Stuntz Bay Compressor House
The Stuntz Bay Compressor House was built in 1884, and operated until the 1930s. It was demolished for the most part some time in the 1940s. Today, you can still find it by the iconic chimney that remains.
The compressor house’s primary functions were providing compressed air and flowing water to the mine, using large steam engines to turn the pumps. Coal was used to power the engines at first. Kerosene was used for lights. The compressor house’s pumps ran constantly, day and night. Air was pumped through a typical metal pipe, but wood was used for the water pipe. The water pumped from here was used to keep all of the mine’s water tanks full.
The building was later fitted to generate electricity in addition to pumping water and air to the mine. The boathouses along the shore on either side of the Stuntz Bay public boat landing were the first private buildings to be hooked up to electricity, and so the families of the miners who had boathouses would hook up their washing machine in the boathouse to do their laundry.
The Stuntz Bay Compressor House remains are right next to the Stuntz Bay Public Landing, among the boathouses.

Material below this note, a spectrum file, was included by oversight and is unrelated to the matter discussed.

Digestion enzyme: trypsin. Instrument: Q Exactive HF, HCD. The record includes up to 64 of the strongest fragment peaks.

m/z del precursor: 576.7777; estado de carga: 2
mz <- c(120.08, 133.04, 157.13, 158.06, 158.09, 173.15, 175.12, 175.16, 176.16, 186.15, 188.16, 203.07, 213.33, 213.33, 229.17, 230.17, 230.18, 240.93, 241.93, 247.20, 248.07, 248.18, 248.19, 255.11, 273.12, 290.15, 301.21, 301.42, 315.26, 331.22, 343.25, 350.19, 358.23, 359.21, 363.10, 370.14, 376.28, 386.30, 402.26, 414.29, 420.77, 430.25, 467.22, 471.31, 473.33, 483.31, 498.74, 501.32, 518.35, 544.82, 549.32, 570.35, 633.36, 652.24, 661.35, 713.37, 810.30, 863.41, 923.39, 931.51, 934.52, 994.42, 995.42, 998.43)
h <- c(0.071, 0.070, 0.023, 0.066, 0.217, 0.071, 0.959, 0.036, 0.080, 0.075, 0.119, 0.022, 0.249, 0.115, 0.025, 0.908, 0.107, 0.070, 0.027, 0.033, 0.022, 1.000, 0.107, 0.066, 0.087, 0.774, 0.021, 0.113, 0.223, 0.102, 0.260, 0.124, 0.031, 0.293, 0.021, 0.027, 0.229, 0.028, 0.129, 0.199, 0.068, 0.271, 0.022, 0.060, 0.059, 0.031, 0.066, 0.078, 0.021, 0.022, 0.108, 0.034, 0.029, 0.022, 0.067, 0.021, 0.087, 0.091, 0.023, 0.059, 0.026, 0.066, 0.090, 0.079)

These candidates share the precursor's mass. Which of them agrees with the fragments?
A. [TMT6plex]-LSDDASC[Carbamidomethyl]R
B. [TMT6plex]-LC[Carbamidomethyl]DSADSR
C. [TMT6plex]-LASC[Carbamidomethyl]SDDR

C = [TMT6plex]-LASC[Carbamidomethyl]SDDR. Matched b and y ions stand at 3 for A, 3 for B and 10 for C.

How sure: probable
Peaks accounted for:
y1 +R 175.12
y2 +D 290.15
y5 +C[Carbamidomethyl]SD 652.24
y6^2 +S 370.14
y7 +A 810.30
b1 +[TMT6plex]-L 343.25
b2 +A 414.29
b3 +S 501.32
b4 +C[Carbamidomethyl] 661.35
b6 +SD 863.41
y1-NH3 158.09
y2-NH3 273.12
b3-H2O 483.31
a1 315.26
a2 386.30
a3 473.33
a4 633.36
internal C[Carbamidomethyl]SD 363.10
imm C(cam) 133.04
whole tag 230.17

Stuntz Bay landing, circa 1941. This composite photo from the St. Louis County Land Explorer map depicts the compressor house.
Sections of the Sanborn Fire Insurance map from 1892, depicting Soudan and the mine, and a cut-in of the Stuntz Bay Compressor House. The map shows details about the building and the machinery in it.
Photos of some of the exposed rock on the side of Stuntz Bay Road. The ripples in the rock are layers that have been folded and twisted and heaved up vertically, and the rock was exposed and worn smooth by glaciers. The ripples and the contrast between the layers of jasper, quartz, and hematite makes interesting patterns that look like they were painted on.
A panorama of the remains of the building, including the base of the chimney.
A full shot of the chimney and a close-up shot from below it.
Photos of parts of the building.